By Kevin Oklobzija for Rochester Democrat and Chronicle
Ask the current members of the Rochester Americans how athletic trainer Kent Weisbeck got his nickname, "Snacky," and most wouldn't have a clue.
Of course, some weren't born when the nickname originated.
The name has nothing to do with food, either.
Long before cell phones, the Amerks practiced at Lakeshore Hockey Arena in Greece. Whenever the parent Buffalo Sabres needed to reach coach John Van Boxmeer or Weisbeck, they would phone the rink.
A moment later, a page would go out over the crackly public address system, "Kent Weisbeck, snack bar. Kent Weisbeck, snack bar."
Weisbeck would then pick up the phone in the snack bar to find out what the Sabres needed. A nickname was born.
Some 25 seasons later, there are no more pages over the P.A. system. Weisbeck answers e-mails and text messages on his wireless device.
But what hasn't changed is his dedication and ability to get injured players back in the Amerks' lineup.
Today, he will be recognized for a quarter-century of unheralded work as the Amerks trainer.
Weisbeck, a 53-year-old Buffalo native, will be enshrined in the Amerks Hall of Fame along with former winger and coach Randy Cunneyworth and former defenseman/winger Jim Wiemer.
The ceremony is at 2:30 p.m. in the upper atrium of Blue Cross Arena at the War Memorial, followed by recognition on the ice before the Amerks play the Portland Pirates.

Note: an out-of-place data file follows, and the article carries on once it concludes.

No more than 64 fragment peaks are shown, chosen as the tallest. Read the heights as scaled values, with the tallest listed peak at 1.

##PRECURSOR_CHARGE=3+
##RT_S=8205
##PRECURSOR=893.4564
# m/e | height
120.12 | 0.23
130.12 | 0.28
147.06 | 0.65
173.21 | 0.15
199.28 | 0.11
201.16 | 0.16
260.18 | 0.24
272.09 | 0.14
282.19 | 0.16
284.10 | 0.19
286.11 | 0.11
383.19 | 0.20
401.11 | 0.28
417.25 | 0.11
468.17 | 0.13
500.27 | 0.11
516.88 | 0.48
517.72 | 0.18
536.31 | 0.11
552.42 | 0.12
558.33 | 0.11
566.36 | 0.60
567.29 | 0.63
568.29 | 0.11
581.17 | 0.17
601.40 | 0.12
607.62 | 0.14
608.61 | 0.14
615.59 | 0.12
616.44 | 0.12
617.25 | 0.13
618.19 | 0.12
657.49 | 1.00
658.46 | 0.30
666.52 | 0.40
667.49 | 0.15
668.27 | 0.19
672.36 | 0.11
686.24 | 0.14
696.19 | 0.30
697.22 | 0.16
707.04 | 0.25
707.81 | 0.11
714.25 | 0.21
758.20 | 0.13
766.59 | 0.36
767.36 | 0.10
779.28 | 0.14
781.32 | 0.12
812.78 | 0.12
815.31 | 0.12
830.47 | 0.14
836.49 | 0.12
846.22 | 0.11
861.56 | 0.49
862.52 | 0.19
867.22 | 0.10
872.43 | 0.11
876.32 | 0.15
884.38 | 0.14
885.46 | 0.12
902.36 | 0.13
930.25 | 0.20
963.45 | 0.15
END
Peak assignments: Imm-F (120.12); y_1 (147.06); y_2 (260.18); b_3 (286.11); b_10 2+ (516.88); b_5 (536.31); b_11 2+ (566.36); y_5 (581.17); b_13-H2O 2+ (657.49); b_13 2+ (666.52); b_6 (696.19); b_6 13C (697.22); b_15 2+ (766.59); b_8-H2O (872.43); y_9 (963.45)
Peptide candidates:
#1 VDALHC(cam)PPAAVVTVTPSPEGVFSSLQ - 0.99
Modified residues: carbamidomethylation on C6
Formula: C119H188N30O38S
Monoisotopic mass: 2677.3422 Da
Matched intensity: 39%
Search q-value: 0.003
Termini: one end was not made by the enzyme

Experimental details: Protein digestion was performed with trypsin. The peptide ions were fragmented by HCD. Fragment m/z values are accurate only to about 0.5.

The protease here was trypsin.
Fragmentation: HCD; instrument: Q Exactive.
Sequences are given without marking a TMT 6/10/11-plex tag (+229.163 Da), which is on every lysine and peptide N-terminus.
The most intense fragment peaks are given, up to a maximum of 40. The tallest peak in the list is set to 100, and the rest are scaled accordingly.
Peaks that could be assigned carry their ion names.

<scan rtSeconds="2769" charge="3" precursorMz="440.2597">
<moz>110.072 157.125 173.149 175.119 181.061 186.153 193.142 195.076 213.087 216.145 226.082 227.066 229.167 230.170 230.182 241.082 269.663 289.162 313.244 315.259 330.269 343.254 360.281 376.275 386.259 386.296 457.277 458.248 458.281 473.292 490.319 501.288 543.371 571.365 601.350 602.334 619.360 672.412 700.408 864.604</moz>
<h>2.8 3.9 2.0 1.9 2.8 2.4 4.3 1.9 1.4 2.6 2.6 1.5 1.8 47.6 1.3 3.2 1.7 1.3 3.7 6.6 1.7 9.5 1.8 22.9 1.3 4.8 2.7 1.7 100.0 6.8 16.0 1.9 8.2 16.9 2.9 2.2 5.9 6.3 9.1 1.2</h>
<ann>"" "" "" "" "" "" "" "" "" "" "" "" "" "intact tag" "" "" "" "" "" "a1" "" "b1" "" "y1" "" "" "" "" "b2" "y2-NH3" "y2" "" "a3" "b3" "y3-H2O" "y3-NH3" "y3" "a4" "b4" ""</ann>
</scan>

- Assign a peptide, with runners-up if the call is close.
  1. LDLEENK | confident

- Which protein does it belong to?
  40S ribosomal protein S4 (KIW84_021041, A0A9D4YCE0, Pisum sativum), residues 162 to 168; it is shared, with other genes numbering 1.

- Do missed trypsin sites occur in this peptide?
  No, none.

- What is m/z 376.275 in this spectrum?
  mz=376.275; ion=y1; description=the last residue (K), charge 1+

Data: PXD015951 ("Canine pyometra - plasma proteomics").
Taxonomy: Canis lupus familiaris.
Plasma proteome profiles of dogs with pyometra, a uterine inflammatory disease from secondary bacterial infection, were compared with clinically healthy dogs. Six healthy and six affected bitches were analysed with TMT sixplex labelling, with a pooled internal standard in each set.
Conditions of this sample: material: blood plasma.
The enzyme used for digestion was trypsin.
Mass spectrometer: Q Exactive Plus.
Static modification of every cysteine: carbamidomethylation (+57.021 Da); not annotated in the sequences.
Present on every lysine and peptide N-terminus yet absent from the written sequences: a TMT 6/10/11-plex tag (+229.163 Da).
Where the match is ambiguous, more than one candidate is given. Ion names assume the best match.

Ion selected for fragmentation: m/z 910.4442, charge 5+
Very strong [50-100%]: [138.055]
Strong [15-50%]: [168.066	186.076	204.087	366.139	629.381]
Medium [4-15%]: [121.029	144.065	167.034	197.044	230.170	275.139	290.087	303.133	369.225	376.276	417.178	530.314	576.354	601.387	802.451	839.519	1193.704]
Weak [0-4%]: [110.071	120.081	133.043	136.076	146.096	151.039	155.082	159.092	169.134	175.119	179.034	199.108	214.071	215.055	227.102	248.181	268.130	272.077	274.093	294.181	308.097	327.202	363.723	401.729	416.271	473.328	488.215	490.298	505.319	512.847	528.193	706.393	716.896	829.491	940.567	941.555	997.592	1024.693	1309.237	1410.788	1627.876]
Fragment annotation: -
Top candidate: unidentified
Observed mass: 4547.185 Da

"He's extremely dedicated to the team and the players," said Dr. Robert Bronstein of University of Rochester Sports Medicine, who has been the team physician for more than a decade.
Not only is Weisbeck devoted to his job, he's good, Bronstein said.
"His assessments are right on," the doctor said. "It's a pleasure for me to have someone like that there. It takes a lot of the burden off me. He's helping the players get back playing but he's also making sure it's safe for them to come back."
Weisbeck was hired before the 1985-86 season. He had been an assistant trainer at the University at Buffalo but was being paid only a $2,000 stipend. Thus, he needed another job, so he worked at a gym in Amherst.
By chance, he overheard a conversation between Van Boxmeer and another employee about the opening in Rochester.
"I was just in the right place at the right time," Weisbeck said.
He has been in the proper place ever since, tending to a few critical moments over the years.
Former defenseman Mike Hurltbut was struck in the throat by a deflected shot and ended up being rushed to the hospital when his breathing became compromised due to swelling.
Former defenseman Martin Tuma had his wrist sliced by a skate blade, but it turned out looking worse than it was.
"I always envisioned myself going to the NHL and that didn't happen," Weisbeck said, "but that's OK. I'm happy here."